For command-line tools, running the program with no arguments, checking the programs version (e.g. with -v) or checking the command-line help is sufficient if doing so returns an exit code 0. Often the output is piped to /dev/null to avoid output during recipe builds.

Examples:

If a package depends on Python and has a custom build string, then py{{CONDA_PY}} must be contained in that build string. Otherwise Python will be automatically pinned to one minor version, resulting in dependency conflicts with other packages. See mapsplice for an example of this.

## Metapackages¶

Metapackages tie together other packages. All they do is define dependencies. For example, the hubward-all metapackage specifies the various other conda packages needed to get full hubward installation running just by installing one package. Other metapackages might tie together conda packages with a theme. For example, all UCSC utilities related to bigBed files, or a set of packages useful for variant calling.

For packages that are not anchored to a particular package (as in the last example above), we recommended semantic versioning starting at 1.0.0 for metapackages.

## Other examples of interest¶

Packaging is hard. Here are some examples, in no particular order, of how contributors have solved various problems:

• graphviz has an OS-specific option to configure
• crossmap removes libs that are shipped with the source distribution
• hisat2 runs 2to3 to make it Python 3 compatible, and copies over individual scripts to the bin dir
• krona has a post-link.sh script that gets called after installation to alert the user a manual step is required
• htslib has a small test script that creates example data and runs multiple programs on it
• spectacle runs 2to3 to make the wrapper script Python 3 compatible, patches the wrapper script to have a shebang line, deletes example data to avoid taking up space in the bioconda channel, and includes a script for downloading the example data separately.
• gatk is a package for licensed software that cannot be redistributed. The package installs a placeholder script (in this case doubling as the jar wrapper) to alert the user if the program is not installed, along with a separate script (gatk-register) to copy in a user-supplied archive/binary to the conda environment

## Name collisions¶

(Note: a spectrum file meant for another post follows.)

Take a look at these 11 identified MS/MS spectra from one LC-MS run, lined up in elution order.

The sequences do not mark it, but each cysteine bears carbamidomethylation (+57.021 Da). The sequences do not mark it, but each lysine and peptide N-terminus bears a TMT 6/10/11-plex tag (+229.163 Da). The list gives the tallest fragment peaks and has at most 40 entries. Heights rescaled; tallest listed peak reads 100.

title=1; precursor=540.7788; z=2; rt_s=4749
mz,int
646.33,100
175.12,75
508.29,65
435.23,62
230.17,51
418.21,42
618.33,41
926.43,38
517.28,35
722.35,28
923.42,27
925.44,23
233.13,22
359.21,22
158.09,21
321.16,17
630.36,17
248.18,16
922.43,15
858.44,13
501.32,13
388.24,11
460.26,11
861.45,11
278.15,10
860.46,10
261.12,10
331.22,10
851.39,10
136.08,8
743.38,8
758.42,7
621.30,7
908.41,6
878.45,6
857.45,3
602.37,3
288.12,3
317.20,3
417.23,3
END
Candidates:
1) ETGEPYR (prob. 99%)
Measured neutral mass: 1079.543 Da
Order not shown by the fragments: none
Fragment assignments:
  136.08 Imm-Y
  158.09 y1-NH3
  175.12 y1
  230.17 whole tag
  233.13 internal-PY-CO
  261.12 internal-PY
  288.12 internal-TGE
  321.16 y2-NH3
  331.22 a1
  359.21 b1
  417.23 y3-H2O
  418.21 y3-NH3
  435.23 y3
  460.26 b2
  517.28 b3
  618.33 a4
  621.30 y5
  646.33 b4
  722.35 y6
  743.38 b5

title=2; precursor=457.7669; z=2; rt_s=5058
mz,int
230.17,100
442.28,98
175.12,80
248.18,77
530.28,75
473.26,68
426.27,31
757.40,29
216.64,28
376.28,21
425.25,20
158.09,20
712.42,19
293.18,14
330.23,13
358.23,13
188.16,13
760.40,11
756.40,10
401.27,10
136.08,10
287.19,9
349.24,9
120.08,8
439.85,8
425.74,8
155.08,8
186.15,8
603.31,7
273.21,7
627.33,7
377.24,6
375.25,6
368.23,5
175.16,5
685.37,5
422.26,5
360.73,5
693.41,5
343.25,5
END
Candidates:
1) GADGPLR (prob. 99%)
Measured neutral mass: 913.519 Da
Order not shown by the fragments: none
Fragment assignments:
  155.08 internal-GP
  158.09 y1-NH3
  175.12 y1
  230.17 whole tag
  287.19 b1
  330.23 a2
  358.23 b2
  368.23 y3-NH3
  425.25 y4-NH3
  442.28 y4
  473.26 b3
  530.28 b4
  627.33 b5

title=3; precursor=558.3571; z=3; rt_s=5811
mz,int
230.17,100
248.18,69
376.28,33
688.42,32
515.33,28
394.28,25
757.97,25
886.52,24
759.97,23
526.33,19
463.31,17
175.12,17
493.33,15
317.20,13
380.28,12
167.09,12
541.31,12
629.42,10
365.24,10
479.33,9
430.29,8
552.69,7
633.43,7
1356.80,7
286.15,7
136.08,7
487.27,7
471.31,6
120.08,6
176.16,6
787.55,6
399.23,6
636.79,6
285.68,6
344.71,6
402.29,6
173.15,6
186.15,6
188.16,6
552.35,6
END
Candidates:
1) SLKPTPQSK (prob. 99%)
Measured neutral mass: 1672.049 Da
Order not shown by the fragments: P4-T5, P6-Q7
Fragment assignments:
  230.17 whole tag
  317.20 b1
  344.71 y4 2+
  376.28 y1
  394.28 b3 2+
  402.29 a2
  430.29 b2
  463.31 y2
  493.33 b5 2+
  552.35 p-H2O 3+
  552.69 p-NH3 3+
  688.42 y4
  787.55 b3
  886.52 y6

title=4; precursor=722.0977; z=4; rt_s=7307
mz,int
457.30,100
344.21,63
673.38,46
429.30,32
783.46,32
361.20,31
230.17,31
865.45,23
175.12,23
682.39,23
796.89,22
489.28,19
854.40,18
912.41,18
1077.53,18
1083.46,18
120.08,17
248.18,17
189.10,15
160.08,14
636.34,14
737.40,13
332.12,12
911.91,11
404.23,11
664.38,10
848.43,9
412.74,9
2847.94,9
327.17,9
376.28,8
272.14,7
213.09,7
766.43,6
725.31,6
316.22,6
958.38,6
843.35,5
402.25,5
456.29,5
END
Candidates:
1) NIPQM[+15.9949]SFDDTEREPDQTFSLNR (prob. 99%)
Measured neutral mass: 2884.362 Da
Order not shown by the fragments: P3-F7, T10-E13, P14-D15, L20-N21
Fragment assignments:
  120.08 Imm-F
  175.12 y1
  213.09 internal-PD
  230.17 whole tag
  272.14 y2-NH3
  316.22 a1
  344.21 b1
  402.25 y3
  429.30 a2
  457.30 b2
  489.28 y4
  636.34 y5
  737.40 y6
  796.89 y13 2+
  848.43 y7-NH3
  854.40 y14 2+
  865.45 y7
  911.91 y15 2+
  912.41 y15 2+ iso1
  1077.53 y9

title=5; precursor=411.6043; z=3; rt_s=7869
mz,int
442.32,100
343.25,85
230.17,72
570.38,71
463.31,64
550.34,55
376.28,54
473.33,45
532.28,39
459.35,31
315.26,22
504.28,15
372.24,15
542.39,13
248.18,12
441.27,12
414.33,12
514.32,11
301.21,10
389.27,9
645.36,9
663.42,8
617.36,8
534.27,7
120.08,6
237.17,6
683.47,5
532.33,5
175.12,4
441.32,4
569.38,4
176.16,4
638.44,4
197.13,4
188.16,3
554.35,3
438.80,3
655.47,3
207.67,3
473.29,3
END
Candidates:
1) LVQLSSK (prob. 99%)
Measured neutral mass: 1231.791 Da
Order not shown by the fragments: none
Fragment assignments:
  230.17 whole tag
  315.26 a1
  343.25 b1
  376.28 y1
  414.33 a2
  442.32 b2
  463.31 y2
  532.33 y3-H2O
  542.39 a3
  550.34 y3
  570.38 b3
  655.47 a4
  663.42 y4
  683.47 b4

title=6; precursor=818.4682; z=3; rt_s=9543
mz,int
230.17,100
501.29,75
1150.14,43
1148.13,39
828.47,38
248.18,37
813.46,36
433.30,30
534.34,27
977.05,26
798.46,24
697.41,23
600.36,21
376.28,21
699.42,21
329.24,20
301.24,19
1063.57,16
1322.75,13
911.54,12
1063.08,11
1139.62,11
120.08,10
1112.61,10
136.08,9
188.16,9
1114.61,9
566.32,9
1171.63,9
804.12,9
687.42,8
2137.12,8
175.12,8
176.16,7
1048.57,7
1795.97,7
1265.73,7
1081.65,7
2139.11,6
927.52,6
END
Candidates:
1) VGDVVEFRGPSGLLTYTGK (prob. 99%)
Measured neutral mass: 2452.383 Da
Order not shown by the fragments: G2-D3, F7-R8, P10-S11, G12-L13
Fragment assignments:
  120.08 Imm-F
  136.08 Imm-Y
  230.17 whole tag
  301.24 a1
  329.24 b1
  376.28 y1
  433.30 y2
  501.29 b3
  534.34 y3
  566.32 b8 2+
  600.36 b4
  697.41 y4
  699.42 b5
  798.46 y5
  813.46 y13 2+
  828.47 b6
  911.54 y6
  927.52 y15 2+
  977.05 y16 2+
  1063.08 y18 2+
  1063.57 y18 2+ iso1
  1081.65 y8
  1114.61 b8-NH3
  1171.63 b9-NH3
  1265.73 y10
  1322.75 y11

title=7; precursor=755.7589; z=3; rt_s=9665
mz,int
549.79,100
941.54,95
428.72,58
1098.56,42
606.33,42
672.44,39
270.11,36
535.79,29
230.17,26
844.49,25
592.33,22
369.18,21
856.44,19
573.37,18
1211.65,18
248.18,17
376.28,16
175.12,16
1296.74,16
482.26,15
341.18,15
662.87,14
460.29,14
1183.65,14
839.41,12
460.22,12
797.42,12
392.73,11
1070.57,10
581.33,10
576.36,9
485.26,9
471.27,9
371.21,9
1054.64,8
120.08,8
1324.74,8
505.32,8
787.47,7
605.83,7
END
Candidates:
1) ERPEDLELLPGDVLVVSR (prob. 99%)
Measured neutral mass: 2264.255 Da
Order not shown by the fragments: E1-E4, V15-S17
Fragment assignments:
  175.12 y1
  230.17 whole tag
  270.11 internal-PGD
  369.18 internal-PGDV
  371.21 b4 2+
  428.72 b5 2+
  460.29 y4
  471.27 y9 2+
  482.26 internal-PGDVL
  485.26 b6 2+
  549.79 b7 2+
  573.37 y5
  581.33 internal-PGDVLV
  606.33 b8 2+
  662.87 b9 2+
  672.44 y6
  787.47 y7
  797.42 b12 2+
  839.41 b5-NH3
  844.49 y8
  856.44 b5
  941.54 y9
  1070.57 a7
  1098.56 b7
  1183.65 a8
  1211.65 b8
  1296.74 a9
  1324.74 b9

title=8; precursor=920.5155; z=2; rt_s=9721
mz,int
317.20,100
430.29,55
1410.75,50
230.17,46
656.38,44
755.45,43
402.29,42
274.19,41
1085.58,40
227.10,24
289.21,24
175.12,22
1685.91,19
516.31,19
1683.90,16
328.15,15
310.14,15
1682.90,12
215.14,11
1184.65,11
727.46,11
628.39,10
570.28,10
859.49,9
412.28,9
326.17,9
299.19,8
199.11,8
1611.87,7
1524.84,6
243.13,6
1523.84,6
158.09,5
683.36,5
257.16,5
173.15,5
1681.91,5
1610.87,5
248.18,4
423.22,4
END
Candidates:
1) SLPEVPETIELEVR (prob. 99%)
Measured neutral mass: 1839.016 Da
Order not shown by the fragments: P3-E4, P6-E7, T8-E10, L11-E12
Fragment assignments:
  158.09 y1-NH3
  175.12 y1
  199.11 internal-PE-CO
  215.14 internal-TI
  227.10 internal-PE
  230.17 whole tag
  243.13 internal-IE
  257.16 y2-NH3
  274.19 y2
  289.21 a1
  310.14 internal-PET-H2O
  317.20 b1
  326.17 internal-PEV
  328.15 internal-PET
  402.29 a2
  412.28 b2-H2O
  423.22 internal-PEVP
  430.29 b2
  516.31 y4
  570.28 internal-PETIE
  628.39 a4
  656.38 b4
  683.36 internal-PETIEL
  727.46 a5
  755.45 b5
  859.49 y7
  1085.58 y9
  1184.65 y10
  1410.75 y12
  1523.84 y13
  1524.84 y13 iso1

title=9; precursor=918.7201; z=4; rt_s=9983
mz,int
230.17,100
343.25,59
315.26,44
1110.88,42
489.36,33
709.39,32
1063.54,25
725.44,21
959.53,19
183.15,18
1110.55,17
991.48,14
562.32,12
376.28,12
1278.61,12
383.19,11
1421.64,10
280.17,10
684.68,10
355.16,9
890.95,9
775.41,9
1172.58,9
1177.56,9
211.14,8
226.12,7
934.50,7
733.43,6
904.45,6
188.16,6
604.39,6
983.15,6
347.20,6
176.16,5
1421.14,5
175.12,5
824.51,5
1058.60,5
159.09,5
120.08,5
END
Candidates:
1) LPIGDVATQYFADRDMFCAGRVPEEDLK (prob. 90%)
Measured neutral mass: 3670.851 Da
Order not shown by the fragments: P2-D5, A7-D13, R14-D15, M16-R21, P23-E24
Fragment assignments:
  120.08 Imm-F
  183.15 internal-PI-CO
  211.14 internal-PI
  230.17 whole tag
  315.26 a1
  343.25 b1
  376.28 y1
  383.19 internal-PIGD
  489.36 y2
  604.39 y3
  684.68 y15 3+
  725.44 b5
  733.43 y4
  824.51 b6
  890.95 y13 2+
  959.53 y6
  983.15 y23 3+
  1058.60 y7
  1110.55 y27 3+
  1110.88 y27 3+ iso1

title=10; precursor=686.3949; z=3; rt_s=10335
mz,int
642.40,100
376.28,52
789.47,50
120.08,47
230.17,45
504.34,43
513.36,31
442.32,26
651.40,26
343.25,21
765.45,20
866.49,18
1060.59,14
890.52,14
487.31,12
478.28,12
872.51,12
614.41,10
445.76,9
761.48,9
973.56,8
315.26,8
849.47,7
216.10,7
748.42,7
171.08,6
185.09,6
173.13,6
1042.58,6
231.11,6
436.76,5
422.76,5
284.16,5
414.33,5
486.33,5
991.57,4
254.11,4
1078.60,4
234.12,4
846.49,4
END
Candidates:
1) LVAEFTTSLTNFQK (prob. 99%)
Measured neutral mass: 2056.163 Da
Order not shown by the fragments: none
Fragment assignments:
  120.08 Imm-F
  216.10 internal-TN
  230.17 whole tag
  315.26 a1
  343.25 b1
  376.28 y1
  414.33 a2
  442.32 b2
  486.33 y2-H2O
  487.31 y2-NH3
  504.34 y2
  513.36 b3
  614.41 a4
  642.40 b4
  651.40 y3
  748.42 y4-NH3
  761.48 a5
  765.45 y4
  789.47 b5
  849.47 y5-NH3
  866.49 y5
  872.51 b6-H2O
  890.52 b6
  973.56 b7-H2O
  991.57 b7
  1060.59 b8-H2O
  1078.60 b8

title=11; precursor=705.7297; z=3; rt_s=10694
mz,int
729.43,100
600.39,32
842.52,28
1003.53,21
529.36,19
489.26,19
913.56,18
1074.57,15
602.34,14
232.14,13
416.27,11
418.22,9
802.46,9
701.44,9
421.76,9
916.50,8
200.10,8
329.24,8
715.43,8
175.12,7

In some cases, there may be a name collision when writing a recipe. For example the wget recipe is for the standard command-line tool. There is also a Python package called wget on PyPI. In this case, we prefixed the Python package with python- (see python-wget). A similar collision was resolved with weblogo and python-weblogo.

If in doubt about how to handle a naming collision, please submit an issue.

## Tests¶

An adequate test must be included in the recipe. An “adequate” test depends on the recipe, but must be able to detect a successful installation. While many packages may ship their own test suite (unit tests or otherwise), including these in the recipe is not recommended since it may timeout the build system on CircleCI. We especially want to avoid including any kind of test data in the repository.

Note that a test must return an exit code of 0. The test can be in the test field of meta.yaml, or can be a separate script (see the relevant conda docs for testing).

It is recommended to pipe unneeded stdout/stderr to /dev/null to avoid cluttering the output in the CircleCI build environment.

It is possible to include scripts that are executed before or after installing a package, or before uninstalling a package. These scripts can be helpful for alerting the user that manual actions are required after adding or removing a package. For example, a post-link.sh script may be used to alert the user that he or she will need to create a database or modify a settings file. Any package that requires a manual preparatory step before it can be used should consider alerting the user via an echo statement in a post-link.sh script. These scripts may be added at the same level as meta.yaml and build.sh:

• pre-link.sh is executed prior to linking (installation). An error causes conda to stop.
• post-link.sh is executed after linking (installation). When the post-link step fails, no package metadata is written, and the package is not considered installed.
• pre-unlink.sh is executed prior to unlinking (uninstallation). Errors are ignored. Used for cleanup.

• $PREFIX The install prefix • $PKG_NAME The name of the package
• $PKG_VERSION The version of the package • $PKG_BUILDNUM` The build number of the package